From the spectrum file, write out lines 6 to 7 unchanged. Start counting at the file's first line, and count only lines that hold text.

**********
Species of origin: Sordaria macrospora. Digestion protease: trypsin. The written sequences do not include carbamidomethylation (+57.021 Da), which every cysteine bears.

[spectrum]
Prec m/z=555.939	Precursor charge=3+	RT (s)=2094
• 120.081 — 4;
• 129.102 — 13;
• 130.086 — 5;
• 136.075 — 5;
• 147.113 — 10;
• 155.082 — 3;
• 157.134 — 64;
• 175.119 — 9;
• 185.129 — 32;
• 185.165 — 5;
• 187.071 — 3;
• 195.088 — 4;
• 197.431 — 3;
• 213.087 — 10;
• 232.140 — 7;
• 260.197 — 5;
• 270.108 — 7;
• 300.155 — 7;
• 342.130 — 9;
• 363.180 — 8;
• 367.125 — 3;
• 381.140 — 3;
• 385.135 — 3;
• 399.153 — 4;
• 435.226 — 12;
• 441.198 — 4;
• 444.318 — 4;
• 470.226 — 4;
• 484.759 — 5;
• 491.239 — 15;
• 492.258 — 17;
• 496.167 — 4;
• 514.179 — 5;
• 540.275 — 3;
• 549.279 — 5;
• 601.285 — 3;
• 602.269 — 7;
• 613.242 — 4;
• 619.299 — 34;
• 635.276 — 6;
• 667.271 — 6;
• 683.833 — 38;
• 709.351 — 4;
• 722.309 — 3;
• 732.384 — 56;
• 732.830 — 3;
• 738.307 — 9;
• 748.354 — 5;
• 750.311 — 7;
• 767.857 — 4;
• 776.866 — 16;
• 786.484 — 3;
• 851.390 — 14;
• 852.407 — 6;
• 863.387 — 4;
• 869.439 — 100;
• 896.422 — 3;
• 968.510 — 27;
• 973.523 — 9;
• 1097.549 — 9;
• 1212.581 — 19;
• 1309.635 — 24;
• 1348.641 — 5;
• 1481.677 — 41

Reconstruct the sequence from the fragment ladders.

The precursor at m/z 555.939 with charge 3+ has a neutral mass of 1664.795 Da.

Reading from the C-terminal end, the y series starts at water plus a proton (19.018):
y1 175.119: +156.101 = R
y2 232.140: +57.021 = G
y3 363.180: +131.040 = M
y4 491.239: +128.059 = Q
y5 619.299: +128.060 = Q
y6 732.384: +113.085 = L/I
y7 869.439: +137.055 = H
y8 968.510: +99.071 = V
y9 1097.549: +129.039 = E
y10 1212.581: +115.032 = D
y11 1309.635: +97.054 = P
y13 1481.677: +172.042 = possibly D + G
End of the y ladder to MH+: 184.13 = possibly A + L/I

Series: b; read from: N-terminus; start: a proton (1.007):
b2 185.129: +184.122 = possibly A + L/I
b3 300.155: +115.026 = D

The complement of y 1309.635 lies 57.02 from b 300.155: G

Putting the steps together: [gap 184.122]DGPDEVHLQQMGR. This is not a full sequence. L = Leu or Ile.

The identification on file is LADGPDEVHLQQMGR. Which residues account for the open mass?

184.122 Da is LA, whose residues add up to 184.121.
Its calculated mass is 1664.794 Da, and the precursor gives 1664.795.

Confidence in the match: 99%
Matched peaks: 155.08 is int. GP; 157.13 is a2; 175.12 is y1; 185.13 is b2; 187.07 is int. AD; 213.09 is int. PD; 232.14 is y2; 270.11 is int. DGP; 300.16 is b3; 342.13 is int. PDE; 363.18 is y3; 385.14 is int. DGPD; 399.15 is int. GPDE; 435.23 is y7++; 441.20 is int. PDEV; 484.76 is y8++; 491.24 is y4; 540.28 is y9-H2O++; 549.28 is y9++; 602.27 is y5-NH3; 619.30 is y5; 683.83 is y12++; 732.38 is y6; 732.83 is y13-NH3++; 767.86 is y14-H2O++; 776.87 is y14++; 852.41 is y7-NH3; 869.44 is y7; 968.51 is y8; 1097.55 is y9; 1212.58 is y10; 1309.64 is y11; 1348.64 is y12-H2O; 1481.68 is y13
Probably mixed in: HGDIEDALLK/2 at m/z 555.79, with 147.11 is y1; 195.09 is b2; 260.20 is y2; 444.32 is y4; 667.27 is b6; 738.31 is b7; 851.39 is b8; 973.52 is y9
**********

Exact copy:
• 130.086 — 5;
• 136.075 — 5;